|aThe bacteria book |cwritten by Steve Mould ; [illustration, Mark Clifton, Molly Lattin, Bettina Myklebust Stovne].
|aBacteria book |bthe big world of really tiny microbes
|a1st American ed.
|aNew York |bDK/Penguin Random House|c2018.
|a72 p. |bill. (chiefly col.) |c29 cm.
|aWhat is a microbe? -- Meet the microbes -- Seeing is believing -- All about cells -- What are bacteria? -- Growing and dividing -- Where in the world? -- Can a squid glow? -- In your body -- The bad guys -- Your body's defenses -- The story of antibiotics -- Bacteria with superpowers -- Bacteria put to work -- What is a virus? -- Catching a cold -- Fighting a virus -- Deadly tricks -- Plant virus -- What are fungi? -- Mega mold -- Growing and spreading -- Micro chefs -- Zombie ants! -- What are algae? -- Growing green -- What are protozoa? -- What are archaea? -- Micro animals -- Timeline of microbiology.
|aOffers an introduction to microbes, looking at bacteria, viruses, fungi, algae, protozoa, archaea, and microscopic animals.--|cSource other than Library of Congress.
In this funny, fact-packed science book for kids, readers will discover the bacteria, viruses, and other germs and microbes that keep our bodies and our world running.Meet a glowing squid, traveling fungus spores, and much more in this dynamic and engaging book all about bacteria, viruses, and other germs and microbes. The Bacteria Book walks the line between "ew, gross " and "oh, cool ," exploring why we need bacteria and introducing readers to its microbial mates--viruses, fungi, algae, archaea, and protozoa. The Bacteria Book is a fun and informative introduction to a STEM subject that brings kids up-close to the big world of tiny science. With remarkable photography, kooky character illustrations, and lots of fun facts, this book uses real-life examples of microbiology in action to show how tiny microbes affect us in big ways.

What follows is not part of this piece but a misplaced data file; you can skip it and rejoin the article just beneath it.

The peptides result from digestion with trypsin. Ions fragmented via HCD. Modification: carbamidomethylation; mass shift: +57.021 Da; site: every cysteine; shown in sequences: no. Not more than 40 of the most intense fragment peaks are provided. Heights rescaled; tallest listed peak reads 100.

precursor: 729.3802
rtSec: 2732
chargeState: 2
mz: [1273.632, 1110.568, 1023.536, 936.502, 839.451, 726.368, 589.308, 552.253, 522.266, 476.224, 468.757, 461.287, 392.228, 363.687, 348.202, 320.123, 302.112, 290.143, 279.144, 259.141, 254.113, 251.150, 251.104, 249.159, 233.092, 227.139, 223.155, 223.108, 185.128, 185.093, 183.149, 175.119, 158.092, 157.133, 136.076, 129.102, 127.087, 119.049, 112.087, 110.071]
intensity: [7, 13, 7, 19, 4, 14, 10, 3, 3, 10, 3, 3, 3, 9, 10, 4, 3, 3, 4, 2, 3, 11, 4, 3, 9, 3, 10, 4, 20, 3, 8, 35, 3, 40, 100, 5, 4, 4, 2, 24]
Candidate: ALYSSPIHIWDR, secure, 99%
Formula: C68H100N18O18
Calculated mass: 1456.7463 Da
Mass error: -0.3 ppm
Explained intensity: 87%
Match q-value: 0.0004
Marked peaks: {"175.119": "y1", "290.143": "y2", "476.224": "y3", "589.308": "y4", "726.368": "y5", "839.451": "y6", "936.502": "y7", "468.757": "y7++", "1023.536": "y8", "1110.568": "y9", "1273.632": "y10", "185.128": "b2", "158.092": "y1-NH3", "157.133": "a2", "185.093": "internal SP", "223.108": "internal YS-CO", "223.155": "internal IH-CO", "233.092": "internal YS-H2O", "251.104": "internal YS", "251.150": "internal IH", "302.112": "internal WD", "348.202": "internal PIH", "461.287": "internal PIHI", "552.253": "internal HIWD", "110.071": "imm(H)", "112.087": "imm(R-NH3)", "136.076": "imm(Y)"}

Steve Mould is a science expert and comedian with a physics degree from the University of Oxford. He has a YouTube channel with over 200,000 subscribers, and his videos regularly achieve hits in the hundreds of thousands. One of these videos (about ＂self-siphoning beads＂) went viral worldwide, gaining nearly 2 million hits and being mentioned in TheNew York Times and on the BBC. Scientists later discovered why the beads performed in the mysterious way they did and dubbed it ＂The Mould Effect.＂ Steve also hosts a radio show on BBC Radio 4 and is part of the live comedy/science trio Festival of the Spoken Nerd. His first book for kids, How to Be a Scientist, is a 2018 ILA-CBC Children’s Choices Reading List selection.